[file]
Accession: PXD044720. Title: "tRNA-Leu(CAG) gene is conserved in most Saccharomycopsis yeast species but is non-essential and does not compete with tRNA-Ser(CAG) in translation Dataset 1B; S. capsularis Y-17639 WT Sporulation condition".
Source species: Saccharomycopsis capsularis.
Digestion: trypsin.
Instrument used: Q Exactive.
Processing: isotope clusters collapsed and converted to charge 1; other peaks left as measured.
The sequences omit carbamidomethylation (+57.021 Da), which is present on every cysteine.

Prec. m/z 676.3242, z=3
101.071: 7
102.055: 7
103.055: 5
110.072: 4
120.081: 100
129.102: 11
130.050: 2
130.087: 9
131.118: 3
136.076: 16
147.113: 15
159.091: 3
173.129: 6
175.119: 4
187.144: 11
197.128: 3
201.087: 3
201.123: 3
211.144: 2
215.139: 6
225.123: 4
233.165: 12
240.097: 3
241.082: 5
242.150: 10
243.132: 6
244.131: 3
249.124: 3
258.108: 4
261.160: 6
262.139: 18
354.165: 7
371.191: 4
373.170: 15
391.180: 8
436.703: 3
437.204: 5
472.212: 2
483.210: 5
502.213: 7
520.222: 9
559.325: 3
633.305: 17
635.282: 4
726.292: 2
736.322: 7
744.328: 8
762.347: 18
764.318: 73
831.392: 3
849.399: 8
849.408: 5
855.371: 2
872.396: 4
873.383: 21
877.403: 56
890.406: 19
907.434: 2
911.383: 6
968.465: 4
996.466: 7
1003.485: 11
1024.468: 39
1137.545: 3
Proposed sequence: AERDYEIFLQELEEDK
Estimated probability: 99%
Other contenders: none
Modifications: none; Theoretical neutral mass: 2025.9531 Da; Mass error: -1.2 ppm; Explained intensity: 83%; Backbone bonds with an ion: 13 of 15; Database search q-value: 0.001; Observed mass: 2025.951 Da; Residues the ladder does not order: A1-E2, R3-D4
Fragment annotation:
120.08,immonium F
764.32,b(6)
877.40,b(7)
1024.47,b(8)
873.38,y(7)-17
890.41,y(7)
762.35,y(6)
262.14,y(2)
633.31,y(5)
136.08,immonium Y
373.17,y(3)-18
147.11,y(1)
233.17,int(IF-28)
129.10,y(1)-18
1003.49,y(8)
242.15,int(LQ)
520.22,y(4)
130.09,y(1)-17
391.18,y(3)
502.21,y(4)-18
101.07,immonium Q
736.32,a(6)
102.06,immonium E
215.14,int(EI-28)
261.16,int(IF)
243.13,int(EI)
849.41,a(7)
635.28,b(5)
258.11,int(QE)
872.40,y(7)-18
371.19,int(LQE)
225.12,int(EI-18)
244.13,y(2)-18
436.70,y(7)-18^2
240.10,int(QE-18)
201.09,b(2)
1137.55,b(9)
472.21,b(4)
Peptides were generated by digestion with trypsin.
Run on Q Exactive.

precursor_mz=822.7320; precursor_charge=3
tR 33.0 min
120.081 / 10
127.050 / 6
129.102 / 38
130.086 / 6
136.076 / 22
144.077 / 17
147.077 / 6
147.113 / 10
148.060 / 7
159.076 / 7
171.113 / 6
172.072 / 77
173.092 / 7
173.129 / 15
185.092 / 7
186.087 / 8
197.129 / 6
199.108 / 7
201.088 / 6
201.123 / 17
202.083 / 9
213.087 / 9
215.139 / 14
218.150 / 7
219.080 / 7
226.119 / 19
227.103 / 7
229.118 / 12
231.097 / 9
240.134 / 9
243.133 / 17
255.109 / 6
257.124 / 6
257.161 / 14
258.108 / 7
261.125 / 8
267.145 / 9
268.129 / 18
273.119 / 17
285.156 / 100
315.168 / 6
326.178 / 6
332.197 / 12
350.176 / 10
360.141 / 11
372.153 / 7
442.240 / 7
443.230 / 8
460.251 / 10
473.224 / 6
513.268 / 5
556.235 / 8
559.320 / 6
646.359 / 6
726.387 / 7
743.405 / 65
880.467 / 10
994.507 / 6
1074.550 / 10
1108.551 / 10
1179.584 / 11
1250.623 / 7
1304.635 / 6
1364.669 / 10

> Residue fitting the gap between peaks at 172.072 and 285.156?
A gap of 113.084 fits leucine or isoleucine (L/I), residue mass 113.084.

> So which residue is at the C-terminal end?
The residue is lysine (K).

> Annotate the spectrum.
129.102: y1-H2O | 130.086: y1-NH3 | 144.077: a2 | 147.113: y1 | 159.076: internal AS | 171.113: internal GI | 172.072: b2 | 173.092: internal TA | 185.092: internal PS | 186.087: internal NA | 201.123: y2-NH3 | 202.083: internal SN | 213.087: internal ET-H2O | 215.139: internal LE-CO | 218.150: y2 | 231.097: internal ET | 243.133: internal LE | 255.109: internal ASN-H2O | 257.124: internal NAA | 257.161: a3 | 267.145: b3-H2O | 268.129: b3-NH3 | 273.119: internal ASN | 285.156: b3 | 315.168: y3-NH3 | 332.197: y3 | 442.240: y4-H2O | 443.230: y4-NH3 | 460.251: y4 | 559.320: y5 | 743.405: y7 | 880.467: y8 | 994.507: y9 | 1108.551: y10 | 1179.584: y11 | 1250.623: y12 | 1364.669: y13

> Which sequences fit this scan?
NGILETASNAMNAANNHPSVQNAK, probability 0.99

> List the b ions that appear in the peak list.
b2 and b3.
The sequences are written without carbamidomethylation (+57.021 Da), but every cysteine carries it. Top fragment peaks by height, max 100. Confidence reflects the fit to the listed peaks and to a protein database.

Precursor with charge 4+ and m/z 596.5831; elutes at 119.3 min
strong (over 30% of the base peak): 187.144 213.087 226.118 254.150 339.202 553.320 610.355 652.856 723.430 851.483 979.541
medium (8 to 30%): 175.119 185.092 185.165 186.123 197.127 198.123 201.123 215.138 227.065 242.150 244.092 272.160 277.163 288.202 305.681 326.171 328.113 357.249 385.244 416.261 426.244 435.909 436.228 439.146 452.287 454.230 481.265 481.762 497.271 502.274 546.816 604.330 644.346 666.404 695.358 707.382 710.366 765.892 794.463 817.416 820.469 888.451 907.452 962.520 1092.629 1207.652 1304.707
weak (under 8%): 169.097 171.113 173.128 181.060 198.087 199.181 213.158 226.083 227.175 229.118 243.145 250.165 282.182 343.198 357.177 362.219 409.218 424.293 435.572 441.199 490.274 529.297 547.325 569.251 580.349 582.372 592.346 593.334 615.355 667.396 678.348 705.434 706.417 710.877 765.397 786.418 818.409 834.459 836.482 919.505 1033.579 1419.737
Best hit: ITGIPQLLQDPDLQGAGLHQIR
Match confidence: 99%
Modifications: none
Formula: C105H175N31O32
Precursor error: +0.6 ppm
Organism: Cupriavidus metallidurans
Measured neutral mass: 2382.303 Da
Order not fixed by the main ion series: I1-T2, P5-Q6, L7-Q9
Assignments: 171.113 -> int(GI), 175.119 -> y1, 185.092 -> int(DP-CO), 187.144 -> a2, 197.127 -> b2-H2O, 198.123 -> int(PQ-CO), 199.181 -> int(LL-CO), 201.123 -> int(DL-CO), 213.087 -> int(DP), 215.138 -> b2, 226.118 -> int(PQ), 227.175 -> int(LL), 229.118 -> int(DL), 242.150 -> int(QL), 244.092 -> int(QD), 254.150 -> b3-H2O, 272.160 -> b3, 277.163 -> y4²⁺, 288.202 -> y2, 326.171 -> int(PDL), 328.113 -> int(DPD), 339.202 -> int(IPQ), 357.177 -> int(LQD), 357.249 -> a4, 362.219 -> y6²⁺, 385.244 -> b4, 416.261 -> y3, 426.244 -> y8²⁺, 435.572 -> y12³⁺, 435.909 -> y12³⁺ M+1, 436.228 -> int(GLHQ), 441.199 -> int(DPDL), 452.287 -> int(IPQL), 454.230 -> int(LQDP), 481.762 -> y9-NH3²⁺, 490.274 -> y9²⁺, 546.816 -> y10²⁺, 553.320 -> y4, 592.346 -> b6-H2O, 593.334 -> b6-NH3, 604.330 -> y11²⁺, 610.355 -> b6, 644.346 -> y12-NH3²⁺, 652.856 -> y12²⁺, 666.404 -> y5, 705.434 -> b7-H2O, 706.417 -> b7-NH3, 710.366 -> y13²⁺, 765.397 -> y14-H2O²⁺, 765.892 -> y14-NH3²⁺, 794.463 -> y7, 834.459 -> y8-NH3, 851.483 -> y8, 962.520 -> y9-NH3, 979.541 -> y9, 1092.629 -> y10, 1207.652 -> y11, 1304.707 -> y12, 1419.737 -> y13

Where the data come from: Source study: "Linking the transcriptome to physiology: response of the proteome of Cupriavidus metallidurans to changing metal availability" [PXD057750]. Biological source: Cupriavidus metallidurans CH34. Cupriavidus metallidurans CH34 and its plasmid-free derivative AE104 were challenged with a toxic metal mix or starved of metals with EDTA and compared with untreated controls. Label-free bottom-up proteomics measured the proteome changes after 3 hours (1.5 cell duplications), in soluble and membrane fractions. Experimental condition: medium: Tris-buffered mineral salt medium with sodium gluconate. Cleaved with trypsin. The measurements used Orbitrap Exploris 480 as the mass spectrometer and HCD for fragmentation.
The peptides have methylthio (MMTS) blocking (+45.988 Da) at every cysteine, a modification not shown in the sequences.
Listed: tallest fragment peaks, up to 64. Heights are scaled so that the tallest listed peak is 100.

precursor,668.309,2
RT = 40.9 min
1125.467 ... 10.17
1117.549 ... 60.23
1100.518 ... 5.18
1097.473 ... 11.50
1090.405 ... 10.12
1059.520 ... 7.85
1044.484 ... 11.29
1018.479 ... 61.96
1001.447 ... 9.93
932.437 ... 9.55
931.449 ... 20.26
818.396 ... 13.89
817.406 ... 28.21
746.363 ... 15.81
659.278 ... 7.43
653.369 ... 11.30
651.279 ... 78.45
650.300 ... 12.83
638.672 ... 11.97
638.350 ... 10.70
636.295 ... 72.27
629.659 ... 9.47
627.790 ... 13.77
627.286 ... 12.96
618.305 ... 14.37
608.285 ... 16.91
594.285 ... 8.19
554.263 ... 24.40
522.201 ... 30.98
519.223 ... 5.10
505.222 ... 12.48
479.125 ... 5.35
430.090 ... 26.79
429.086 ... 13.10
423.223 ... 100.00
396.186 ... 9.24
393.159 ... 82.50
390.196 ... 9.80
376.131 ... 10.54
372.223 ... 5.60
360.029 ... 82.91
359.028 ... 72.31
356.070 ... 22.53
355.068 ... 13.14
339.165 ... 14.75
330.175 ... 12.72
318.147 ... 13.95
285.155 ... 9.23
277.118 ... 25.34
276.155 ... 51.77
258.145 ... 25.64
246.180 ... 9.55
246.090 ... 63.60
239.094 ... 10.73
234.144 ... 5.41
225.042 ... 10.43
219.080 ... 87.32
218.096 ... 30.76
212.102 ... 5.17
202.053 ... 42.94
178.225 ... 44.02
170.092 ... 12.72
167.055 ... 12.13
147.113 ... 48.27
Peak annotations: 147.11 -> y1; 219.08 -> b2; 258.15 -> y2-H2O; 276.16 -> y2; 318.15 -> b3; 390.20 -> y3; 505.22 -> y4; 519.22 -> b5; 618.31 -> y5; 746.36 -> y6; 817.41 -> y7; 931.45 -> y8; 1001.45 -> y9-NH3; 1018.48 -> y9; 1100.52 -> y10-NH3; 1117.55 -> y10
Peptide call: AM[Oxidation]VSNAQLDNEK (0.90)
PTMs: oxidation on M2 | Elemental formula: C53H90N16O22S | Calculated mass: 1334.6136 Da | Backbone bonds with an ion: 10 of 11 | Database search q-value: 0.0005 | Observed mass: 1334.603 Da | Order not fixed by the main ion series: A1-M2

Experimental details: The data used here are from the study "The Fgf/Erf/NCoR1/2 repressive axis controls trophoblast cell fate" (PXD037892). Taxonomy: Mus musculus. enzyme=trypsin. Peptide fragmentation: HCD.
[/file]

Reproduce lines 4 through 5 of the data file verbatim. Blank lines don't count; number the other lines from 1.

Instrument used: Q Exactive.
Processing: isotope clusters collapsed and converted to charge 1; other peaks left as measured.